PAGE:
Skip to content
Skip to main content

About this free course

Become an OU student

Download this course

Share this free course

Midlife MOT: wealth, work and wellbeing
Midlife MOT: wealth, work and wellbeing

Start this free course now. Just create an account and sign in. Enrol and complete the course for a free statement of participation or digital badge if available.

5 Reorganising and reprioritising your spending

There’s a major step you can take to improve your finances by addressing your regular spending and seeing if there are potential changes to make.

The image is a drawing of three jars filled with coins. From left to right the jars are labelled ‘Save’, ‘House’, ‘Car’.

Try the challenge in this next activity.

Activity 3: The £500 challenge

Timing: Allow 30 minutes for this.

£500 goes some way to building up that rainy-day fund we looked at in the previous section. And if you manage to put away an extra £500 a year you’ll find yourself with a helpful lump sum in a few years’ time.

Or you can put it into your pension. An annual investment of £500 will grow close to an additional £25,000 after (for example) 25 years, assuming a constant rate of return on investments in the fund of 5% per annum. This ignores any tax relief you would get on these contributions or any matching contributions from an employer.

So your challenge is how would you go about saving £500 a year from your current spending?

First of all, we’d suggest making sure you’re getting the best deal possible on everything from your gas and electricity bills to your credit card debts. Make a note of all the money you have to pay out every month and use price comparison sites to look for better deals.

You might want to look at the tips for cutting energy costs provided by the Energy Saving Trust [Tip: hold Ctrl and click a link to open it in a new tab. (Hide tip)] .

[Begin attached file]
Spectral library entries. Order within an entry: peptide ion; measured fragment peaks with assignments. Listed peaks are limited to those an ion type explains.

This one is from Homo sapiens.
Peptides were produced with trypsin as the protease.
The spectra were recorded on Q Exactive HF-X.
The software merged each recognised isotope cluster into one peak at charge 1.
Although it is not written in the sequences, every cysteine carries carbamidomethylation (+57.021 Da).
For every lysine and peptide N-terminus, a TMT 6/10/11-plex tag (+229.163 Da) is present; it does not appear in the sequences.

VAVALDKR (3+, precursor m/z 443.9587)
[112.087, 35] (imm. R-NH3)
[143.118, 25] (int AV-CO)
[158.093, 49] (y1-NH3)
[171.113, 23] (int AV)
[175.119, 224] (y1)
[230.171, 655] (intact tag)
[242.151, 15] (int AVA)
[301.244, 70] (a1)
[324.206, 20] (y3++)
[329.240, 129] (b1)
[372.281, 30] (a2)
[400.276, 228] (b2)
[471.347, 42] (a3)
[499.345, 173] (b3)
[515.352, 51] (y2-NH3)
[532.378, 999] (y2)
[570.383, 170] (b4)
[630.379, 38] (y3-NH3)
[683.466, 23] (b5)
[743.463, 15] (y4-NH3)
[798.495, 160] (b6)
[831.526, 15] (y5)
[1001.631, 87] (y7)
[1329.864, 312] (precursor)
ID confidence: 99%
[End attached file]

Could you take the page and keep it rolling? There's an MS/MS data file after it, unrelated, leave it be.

Then take a look at your day-to-day spending. Here are some suggestions

  • If you eat lunch away from home, make your own meal. A sandwich from a leading high street chain costs around £4 so you could save £20 over the course of a week. Even allowing for the cost of your home-made lunches the result is likely to mean savings in excess of £500 a year.
  • If you travel to work by car is it possible to share lifts with a colleague? Rising fuel costs mean that even if your workplace is quite near, two fewer round trips each week could save you at least £5 a week or £250 a year.
  • Cancel any subscriptions you don’t use very often – perhaps you have online streaming services or gym membership that you’re not getting value from.
  • Use more than one supermarket to do your weekly shop. This way you’ll increase the scope to benefit from their special offers. And shop late in the day too as that’s when many items are marked down in price (commonly identified by a yellow sticker).
  • How about selling items you no longer need to raise money? There are various online sites for selling second-hand items including clothing. You may be surprised to find how much people will pay for things you have no longer any use for.

Go through all your daily and weekly out-of-pocket expenses. Ask yourself: do I need it and, if so, can I get it more cheaply?

And of course, you don’t have to stop at saving £500 a year. If you’re lucky enough to be able to make bigger savings, then go for it!

If you found it easy to meet the £500 challenge why not raise the bar higher.to £1000 or perhaps even higher? Every penny counts, especially at the moment.